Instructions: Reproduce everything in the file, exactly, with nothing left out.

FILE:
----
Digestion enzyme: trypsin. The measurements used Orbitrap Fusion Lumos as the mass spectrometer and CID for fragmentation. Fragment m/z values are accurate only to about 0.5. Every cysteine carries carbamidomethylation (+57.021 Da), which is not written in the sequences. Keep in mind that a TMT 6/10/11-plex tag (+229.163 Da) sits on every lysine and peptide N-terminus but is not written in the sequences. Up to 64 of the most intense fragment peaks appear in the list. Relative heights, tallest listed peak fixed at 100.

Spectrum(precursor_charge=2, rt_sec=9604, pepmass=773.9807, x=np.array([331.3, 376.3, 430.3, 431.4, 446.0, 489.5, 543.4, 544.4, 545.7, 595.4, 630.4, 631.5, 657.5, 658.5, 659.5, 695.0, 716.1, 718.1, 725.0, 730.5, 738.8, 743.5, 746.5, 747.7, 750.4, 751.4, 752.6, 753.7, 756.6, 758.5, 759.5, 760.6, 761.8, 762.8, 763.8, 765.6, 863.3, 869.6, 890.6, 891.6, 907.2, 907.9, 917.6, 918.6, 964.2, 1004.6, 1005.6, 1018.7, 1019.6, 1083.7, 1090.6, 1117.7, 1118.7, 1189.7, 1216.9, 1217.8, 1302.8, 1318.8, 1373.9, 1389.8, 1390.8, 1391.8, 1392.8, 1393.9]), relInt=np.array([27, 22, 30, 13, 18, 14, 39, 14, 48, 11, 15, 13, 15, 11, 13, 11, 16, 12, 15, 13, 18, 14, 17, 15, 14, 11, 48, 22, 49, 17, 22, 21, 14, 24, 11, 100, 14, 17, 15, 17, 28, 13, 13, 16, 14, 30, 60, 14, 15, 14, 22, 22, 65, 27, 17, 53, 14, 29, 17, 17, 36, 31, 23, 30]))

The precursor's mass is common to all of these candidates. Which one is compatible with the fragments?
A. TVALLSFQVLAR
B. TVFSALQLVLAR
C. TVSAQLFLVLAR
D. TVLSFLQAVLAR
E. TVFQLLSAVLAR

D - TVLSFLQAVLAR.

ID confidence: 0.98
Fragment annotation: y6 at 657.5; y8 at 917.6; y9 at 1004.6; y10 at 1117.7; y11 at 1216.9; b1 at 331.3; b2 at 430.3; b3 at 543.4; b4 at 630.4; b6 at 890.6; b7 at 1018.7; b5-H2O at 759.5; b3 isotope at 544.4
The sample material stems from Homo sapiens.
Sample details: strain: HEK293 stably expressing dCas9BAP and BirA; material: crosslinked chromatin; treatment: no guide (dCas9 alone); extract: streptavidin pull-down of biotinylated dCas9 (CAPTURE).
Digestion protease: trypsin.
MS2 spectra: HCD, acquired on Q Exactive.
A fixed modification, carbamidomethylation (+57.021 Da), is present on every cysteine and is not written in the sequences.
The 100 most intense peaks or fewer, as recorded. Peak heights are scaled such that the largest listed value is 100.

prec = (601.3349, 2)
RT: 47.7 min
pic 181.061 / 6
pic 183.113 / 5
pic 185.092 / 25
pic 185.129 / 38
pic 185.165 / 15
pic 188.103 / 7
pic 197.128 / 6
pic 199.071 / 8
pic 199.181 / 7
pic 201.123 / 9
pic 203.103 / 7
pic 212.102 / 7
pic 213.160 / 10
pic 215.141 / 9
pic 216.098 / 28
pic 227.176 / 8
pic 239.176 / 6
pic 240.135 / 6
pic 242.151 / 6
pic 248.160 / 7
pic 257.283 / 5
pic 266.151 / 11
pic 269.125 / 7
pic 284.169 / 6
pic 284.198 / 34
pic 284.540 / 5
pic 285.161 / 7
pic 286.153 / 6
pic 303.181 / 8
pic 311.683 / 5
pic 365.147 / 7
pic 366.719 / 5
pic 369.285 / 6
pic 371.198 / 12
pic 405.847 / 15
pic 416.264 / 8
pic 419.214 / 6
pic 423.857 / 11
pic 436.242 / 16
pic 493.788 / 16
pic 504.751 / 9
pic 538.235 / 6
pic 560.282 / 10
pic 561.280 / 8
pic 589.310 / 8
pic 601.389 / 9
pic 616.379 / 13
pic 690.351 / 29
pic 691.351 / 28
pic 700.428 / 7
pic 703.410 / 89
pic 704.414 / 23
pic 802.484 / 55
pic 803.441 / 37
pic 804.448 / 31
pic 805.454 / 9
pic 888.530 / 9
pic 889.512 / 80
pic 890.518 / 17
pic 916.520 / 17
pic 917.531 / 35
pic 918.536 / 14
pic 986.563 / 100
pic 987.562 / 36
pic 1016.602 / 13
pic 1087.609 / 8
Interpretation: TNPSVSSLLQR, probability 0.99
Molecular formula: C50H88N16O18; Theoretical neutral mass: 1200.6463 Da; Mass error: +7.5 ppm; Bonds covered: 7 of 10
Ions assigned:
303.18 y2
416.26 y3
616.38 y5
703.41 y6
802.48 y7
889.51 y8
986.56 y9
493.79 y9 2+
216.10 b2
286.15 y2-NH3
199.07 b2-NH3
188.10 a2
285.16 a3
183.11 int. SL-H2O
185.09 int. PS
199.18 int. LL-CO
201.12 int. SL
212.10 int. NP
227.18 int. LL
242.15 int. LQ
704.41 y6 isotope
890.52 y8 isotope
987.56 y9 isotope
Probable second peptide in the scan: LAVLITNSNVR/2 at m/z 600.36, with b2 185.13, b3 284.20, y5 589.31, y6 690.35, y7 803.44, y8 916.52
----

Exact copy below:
Digestion enzyme: trypsin. The measurements used Orbitrap Fusion Lumos as the mass spectrometer and CID for fragmentation. Fragment m/z values are accurate only to about 0.5. Every cysteine carries carbamidomethylation (+57.021 Da), which is not written in the sequences. Keep in mind that a TMT 6/10/11-plex tag (+229.163 Da) sits on every lysine and peptide N-terminus but is not written in the sequences. Up to 64 of the most intense fragment peaks appear in the list. Relative heights, tallest listed peak fixed at 100.

Spectrum(precursor_charge=2, rt_sec=9604, pepmass=773.9807, x=np.array([331.3, 376.3, 430.3, 431.4, 446.0, 489.5, 543.4, 544.4, 545.7, 595.4, 630.4, 631.5, 657.5, 658.5, 659.5, 695.0, 716.1, 718.1, 725.0, 730.5, 738.8, 743.5, 746.5, 747.7, 750.4, 751.4, 752.6, 753.7, 756.6, 758.5, 759.5, 760.6, 761.8, 762.8, 763.8, 765.6, 863.3, 869.6, 890.6, 891.6, 907.2, 907.9, 917.6, 918.6, 964.2, 1004.6, 1005.6, 1018.7, 1019.6, 1083.7, 1090.6, 1117.7, 1118.7, 1189.7, 1216.9, 1217.8, 1302.8, 1318.8, 1373.9, 1389.8, 1390.8, 1391.8, 1392.8, 1393.9]), relInt=np.array([27, 22, 30, 13, 18, 14, 39, 14, 48, 11, 15, 13, 15, 11, 13, 11, 16, 12, 15, 13, 18, 14, 17, 15, 14, 11, 48, 22, 49, 17, 22, 21, 14, 24, 11, 100, 14, 17, 15, 17, 28, 13, 13, 16, 14, 30, 60, 14, 15, 14, 22, 22, 65, 27, 17, 53, 14, 29, 17, 17, 36, 31, 23, 30]))

The precursor's mass is common to all of these candidates. Which one is compatible with the fragments?
A. TVALLSFQVLAR
B. TVFSALQLVLAR
C. TVSAQLFLVLAR
D. TVLSFLQAVLAR
E. TVFQLLSAVLAR

D - TVLSFLQAVLAR.

ID confidence: 0.98
Fragment annotation: y6 at 657.5; y8 at 917.6; y9 at 1004.6; y10 at 1117.7; y11 at 1216.9; b1 at 331.3; b2 at 430.3; b3 at 543.4; b4 at 630.4; b6 at 890.6; b7 at 1018.7; b5-H2O at 759.5; b3 isotope at 544.4
The sample material stems from Homo sapiens.
Sample details: strain: HEK293 stably expressing dCas9BAP and BirA; material: crosslinked chromatin; treatment: no guide (dCas9 alone); extract: streptavidin pull-down of biotinylated dCas9 (CAPTURE).
Digestion protease: trypsin.
MS2 spectra: HCD, acquired on Q Exactive.
A fixed modification, carbamidomethylation (+57.021 Da), is present on every cysteine and is not written in the sequences.
The 100 most intense peaks or fewer, as recorded. Peak heights are scaled such that the largest listed value is 100.

prec = (601.3349, 2)
RT: 47.7 min
pic 181.061 / 6
pic 183.113 / 5
pic 185.092 / 25
pic 185.129 / 38
pic 185.165 / 15
pic 188.103 / 7
pic 197.128 / 6
pic 199.071 / 8
pic 199.181 / 7
pic 201.123 / 9
pic 203.103 / 7
pic 212.102 / 7
pic 213.160 / 10
pic 215.141 / 9
pic 216.098 / 28
pic 227.176 / 8
pic 239.176 / 6
pic 240.135 / 6
pic 242.151 / 6
pic 248.160 / 7
pic 257.283 / 5
pic 266.151 / 11
pic 269.125 / 7
pic 284.169 / 6
pic 284.198 / 34
pic 284.540 / 5
pic 285.161 / 7
pic 286.153 / 6
pic 303.181 / 8
pic 311.683 / 5
pic 365.147 / 7
pic 366.719 / 5
pic 369.285 / 6
pic 371.198 / 12
pic 405.847 / 15
pic 416.264 / 8
pic 419.214 / 6
pic 423.857 / 11
pic 436.242 / 16
pic 493.788 / 16
pic 504.751 / 9
pic 538.235 / 6
pic 560.282 / 10
pic 561.280 / 8
pic 589.310 / 8
pic 601.389 / 9
pic 616.379 / 13
pic 690.351 / 29
pic 691.351 / 28
pic 700.428 / 7
pic 703.410 / 89
pic 704.414 / 23
pic 802.484 / 55
pic 803.441 / 37
pic 804.448 / 31
pic 805.454 / 9
pic 888.530 / 9
pic 889.512 / 80
pic 890.518 / 17
pic 916.520 / 17
pic 917.531 / 35
pic 918.536 / 14
pic 986.563 / 100
pic 987.562 / 36
pic 1016.602 / 13
pic 1087.609 / 8
Interpretation: TNPSVSSLLQR, probability 0.99
Molecular formula: C50H88N16O18; Theoretical neutral mass: 1200.6463 Da; Mass error: +7.5 ppm; Bonds covered: 7 of 10
Ions assigned:
303.18 y2
416.26 y3
616.38 y5
703.41 y6
802.48 y7
889.51 y8
986.56 y9
493.79 y9 2+
216.10 b2
286.15 y2-NH3
199.07 b2-NH3
188.10 a2
285.16 a3
183.11 int. SL-H2O
185.09 int. PS
199.18 int. LL-CO
201.12 int. SL
212.10 int. NP
227.18 int. LL
242.15 int. LQ
704.41 y6 isotope
890.52 y8 isotope
987.56 y9 isotope
Probable second peptide in the scan: LAVLITNSNVR/2 at m/z 600.36, with b2 185.13, b3 284.20, y5 589.31, y6 690.35, y7 803.44, y8 916.52